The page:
How corn hitting its highest price in 10 years affects Nebraska farmers

WAVERLY, Neb. (KLKN) – It has been a busy and expensive few months down on the Peterson farm.

With the cost of tractor repair, fuel and now fertilizer all going up, it’s taking a big chunk of their change.

“We booked our fertilizer for this year’s crop last August, and that had already doubled the price that we were paying from the year before, and if we had not booked already, it would have doubled again,” Paula Peterson said.

Now the price of corn is hitting its highest since 2012. Corn futures climbed to about $8 a bushel Monday. At the beginning of the year, it was around $6.

For corn growers like the Petersons, that’s not necessarily a bad thing.

They say rising corn prices benefit them but won’t change their day to day too much.

“We have had a lot of years where the price has been really, really low, and the prices that are going up right now are going to help carry this year’s crop price a little higher,” Peterson said. “We have already sold a little bit of this year’s crop, even though it’s not in the ground, at a very, very decent price that we wouldn’t have had if the price wasn’t bringing it up.”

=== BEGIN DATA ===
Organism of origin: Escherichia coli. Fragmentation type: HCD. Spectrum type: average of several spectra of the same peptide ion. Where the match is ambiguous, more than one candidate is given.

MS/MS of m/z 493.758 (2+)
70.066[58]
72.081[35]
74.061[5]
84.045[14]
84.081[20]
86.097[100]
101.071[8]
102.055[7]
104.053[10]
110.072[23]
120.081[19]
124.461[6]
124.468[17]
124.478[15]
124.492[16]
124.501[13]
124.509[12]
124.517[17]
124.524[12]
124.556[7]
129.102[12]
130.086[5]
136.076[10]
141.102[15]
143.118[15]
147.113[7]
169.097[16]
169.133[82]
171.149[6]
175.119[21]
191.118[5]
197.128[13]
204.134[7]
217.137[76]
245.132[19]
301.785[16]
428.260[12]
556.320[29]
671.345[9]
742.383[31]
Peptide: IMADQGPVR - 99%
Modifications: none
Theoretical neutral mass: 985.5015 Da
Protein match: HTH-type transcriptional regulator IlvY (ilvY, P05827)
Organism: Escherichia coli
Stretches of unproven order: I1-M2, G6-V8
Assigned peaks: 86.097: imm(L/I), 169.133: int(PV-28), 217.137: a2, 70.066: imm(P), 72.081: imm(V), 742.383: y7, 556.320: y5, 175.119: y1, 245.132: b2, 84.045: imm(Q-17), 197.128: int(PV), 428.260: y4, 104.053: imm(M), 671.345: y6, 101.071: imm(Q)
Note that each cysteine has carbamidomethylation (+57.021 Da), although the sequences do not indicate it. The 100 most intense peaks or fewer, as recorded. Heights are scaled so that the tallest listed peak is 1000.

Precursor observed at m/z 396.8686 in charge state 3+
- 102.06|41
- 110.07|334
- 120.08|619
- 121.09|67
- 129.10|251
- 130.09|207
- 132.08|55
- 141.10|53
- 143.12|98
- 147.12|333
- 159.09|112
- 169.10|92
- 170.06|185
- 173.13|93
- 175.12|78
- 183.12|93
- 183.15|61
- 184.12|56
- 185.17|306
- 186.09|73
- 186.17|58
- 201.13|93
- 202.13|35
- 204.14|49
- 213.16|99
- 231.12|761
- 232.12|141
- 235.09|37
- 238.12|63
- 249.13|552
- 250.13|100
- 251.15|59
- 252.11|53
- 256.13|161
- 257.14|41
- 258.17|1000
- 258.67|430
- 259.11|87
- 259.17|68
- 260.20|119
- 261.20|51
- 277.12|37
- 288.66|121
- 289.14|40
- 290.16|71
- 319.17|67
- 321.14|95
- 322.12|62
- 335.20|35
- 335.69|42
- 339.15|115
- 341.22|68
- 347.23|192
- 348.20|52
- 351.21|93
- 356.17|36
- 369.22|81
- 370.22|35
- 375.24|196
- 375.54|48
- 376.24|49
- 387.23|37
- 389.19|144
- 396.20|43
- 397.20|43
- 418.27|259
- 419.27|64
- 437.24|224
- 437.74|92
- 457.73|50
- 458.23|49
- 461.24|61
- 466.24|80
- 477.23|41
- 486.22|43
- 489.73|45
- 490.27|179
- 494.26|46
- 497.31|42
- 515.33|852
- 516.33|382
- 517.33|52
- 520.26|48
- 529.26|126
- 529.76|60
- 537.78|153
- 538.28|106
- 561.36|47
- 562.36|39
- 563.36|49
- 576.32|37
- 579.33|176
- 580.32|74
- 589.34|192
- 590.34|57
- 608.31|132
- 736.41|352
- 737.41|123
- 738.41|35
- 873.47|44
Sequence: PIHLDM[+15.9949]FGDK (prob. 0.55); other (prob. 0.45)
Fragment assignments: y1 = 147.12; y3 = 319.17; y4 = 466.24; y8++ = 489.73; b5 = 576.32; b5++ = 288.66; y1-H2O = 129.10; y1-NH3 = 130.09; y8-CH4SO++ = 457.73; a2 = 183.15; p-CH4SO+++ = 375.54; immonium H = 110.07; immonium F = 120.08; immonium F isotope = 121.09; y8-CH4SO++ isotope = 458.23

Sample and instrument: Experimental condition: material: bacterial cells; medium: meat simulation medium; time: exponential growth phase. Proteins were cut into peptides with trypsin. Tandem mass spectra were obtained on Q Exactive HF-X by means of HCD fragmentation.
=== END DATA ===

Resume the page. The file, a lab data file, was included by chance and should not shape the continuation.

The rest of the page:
Peterson said she’d actually like to see prices level off because it’s not sustainable for prices to keep rising.

Right now, input costs are going up at a higher rate than farmers are able to sell corn for.

“If we could find a good balance between a decent crop price and a decent yield and get the inputs to stabilize, that would be a win-win,” Peterson said.

She believes that there are a few reasons for the soaring prices, such as the pandemic, supply chain disruptions and the war in Ukraine.

No matter the price, the Peterson family’s main goal is to keep farming for the next generation.

“I’m a fourth-generation (farmer), and we have got the fifth and sixth coming behind us,” Peterson said. “My grandson already wants to be out here, so our goal is to do everything we can to stay as sustainable as we can, and higher prices doesn’t always make that happen.”

Ninety percent of the corn produced in Nebraska goes to ethanol and cattle feed.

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